abuild-defined functions

The following functions are provided by abuild and can be overridden:


Downloads remote sources listed in source to SRCDEST (SRCDEST is configured in /etc/abuild.conf) and creates symlinks in $srcdir.


Unpacks .tgz, .tar.gz, .tar.bz2, .tar.lzma, .tar.xz, and .zip archives in $srcdir to $srcdir.


Subpackage function for the $pkgname-dev package. Without specifying a custom dev() function, abuild will call it's internal dev() function, which in turn calls default_dev(), which will move "$pkgdir"/usr/include, *.a, *.la and similar files to $subpkgdir.


Subpackage function for the $pkgname-doc package. Without specifying a custom doc() function, abuild will call it's internal doc() function, which in turn calls default_doc(), which will move "$pkgdir"/usr/share/doc, "$pkgdir"/usr/share/man and similar to $subpkgdir.

User-defined functions

The following functions should be defined by the user:


Note: Please adjust old APKBUILDs, which still have a prepare() function that does the same as the default_prepare() when you edit them anyway.
Optional. Used for build preparation: patches, etc, should be applied here. When you don't specify a custom prepare(), the built-in default_prepare() from abuild will be used. It applies patches already (always prepare them in the -p1 format), so usually it makes sense to not create a custom prepare() function at all! If you do create one, call default_prepare() inside it:
prepare() {
    # your custom code here


Required. This is the compilation stage. This function will be called as the current user (unless the package() function is missing - for compatibility reasons). If no compilation is needed, this function can contain a single line: return 0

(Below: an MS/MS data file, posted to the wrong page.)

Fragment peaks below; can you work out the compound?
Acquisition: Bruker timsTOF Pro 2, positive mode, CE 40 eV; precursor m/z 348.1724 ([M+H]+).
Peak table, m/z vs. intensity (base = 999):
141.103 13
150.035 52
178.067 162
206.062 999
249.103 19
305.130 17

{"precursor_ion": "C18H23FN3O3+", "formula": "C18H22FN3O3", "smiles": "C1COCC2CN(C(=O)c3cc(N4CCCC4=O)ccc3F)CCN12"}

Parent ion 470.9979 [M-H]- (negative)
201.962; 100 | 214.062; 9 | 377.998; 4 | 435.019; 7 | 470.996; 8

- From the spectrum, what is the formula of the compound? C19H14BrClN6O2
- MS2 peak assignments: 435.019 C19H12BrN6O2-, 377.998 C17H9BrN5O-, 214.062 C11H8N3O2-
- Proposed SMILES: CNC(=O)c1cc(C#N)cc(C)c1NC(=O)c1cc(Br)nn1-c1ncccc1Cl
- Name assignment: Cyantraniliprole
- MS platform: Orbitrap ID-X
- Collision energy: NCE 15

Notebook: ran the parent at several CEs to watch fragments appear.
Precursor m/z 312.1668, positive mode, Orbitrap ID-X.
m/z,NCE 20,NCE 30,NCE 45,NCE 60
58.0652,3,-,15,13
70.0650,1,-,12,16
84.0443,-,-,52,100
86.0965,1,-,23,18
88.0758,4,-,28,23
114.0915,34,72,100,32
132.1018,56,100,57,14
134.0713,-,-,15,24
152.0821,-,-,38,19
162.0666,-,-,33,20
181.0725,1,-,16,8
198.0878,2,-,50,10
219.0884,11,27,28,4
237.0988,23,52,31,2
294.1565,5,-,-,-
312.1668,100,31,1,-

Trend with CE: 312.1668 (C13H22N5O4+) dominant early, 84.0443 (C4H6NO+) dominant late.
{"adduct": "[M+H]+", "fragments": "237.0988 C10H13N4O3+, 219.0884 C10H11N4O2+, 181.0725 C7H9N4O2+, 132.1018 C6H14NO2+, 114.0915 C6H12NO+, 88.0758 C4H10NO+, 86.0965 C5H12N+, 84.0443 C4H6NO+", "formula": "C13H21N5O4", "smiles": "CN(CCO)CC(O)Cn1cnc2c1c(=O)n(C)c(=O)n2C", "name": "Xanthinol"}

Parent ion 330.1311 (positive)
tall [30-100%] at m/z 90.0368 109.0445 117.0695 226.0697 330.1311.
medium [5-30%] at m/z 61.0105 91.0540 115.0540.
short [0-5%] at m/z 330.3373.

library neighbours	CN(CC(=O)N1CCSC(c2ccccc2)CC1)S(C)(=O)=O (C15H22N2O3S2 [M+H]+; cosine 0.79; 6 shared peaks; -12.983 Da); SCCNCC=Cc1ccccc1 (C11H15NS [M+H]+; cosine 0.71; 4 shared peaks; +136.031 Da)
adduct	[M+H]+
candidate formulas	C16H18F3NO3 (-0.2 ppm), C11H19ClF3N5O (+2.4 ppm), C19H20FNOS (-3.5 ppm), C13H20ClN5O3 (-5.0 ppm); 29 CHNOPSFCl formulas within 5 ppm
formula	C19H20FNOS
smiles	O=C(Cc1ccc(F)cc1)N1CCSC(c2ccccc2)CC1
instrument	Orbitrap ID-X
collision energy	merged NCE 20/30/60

Recommended. This function is called right after the build stage. It should check that the packaged thing is actually working, typically by running (integration) tests, if provided by upstream. If there’s no (easy) way how to test the package, you can declare that it does not want to use check() by adding "!check" into the options variable (options="!check").


Required. This is the packaging stage. Here, the built application and support files should be installed into $pkgdir. If this is a metapackage, this function can contain a single line: mkdir -p "$pkgdir"
Note: Building in fakeroot will reduce performance for parallel builds dramatically. It is for this reason that we split the build and package process into two separate functions.


The APKBUILD examples page will assist you in understanding how to create an APKBUILD.